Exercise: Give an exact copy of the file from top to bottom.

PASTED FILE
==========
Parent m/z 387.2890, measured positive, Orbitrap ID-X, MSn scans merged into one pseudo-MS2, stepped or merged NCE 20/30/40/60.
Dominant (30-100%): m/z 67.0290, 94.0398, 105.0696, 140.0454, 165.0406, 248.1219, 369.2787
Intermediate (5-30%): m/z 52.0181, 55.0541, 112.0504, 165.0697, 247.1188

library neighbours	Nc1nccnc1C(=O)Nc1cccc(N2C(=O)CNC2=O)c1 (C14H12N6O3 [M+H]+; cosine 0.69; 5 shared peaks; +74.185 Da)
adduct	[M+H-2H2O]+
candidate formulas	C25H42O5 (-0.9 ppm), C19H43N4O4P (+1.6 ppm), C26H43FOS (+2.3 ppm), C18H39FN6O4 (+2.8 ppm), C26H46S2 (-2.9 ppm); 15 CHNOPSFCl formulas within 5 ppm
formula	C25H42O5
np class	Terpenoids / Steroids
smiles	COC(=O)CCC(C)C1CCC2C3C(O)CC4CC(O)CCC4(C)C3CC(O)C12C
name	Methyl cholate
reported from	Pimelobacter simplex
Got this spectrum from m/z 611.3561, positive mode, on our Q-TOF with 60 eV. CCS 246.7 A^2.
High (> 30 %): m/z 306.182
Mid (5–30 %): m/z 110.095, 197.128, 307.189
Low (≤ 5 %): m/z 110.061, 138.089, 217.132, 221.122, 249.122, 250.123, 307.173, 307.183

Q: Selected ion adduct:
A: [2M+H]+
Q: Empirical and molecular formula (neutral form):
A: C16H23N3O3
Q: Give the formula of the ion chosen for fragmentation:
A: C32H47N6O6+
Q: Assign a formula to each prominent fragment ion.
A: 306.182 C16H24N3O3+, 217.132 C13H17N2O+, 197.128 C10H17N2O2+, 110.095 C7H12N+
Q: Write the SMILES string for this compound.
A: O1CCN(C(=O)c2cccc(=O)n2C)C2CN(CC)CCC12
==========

Parent m/z 387.2890, measured positive, Orbitrap ID-X, MSn scans merged into one pseudo-MS2, stepped or merged NCE 20/30/40/60.
Dominant (30-100%): m/z 67.0290, 94.0398, 105.0696, 140.0454, 165.0406, 248.1219, 369.2787
Intermediate (5-30%): m/z 52.0181, 55.0541, 112.0504, 165.0697, 247.1188

library neighbours	Nc1nccnc1C(=O)Nc1cccc(N2C(=O)CNC2=O)c1 (C14H12N6O3 [M+H]+; cosine 0.69; 5 shared peaks; +74.185 Da)
adduct	[M+H-2H2O]+
candidate formulas	C25H42O5 (-0.9 ppm), C19H43N4O4P (+1.6 ppm), C26H43FOS (+2.3 ppm), C18H39FN6O4 (+2.8 ppm), C26H46S2 (-2.9 ppm); 15 CHNOPSFCl formulas within 5 ppm
formula	C25H42O5
np class	Terpenoids / Steroids
smiles	COC(=O)CCC(C)C1CCC2C3C(O)CC4CC(O)CCC4(C)C3CC(O)C12C
name	Methyl cholate
reported from	Pimelobacter simplex
Got this spectrum from m/z 611.3561, positive mode, on our Q-TOF with 60 eV. CCS 246.7 A^2.
High (> 30 %): m/z 306.182
Mid (5–30 %): m/z 110.095, 197.128, 307.189
Low (≤ 5 %): m/z 110.061, 138.089, 217.132, 221.122, 249.122, 250.123, 307.173, 307.183

Q: Selected ion adduct:
A: [2M+H]+
Q: Empirical and molecular formula (neutral form):
A: C16H23N3O3
Q: Give the formula of the ion chosen for fragmentation:
A: C32H47N6O6+
Q: Assign a formula to each prominent fragment ion.
A: 306.182 C16H24N3O3+, 217.132 C13H17N2O+, 197.128 C10H17N2O2+, 110.095 C7H12N+
Q: Write the SMILES string for this compound.
A: O1CCN(C(=O)c2cccc(=O)n2C)C2CN(CC)CCC12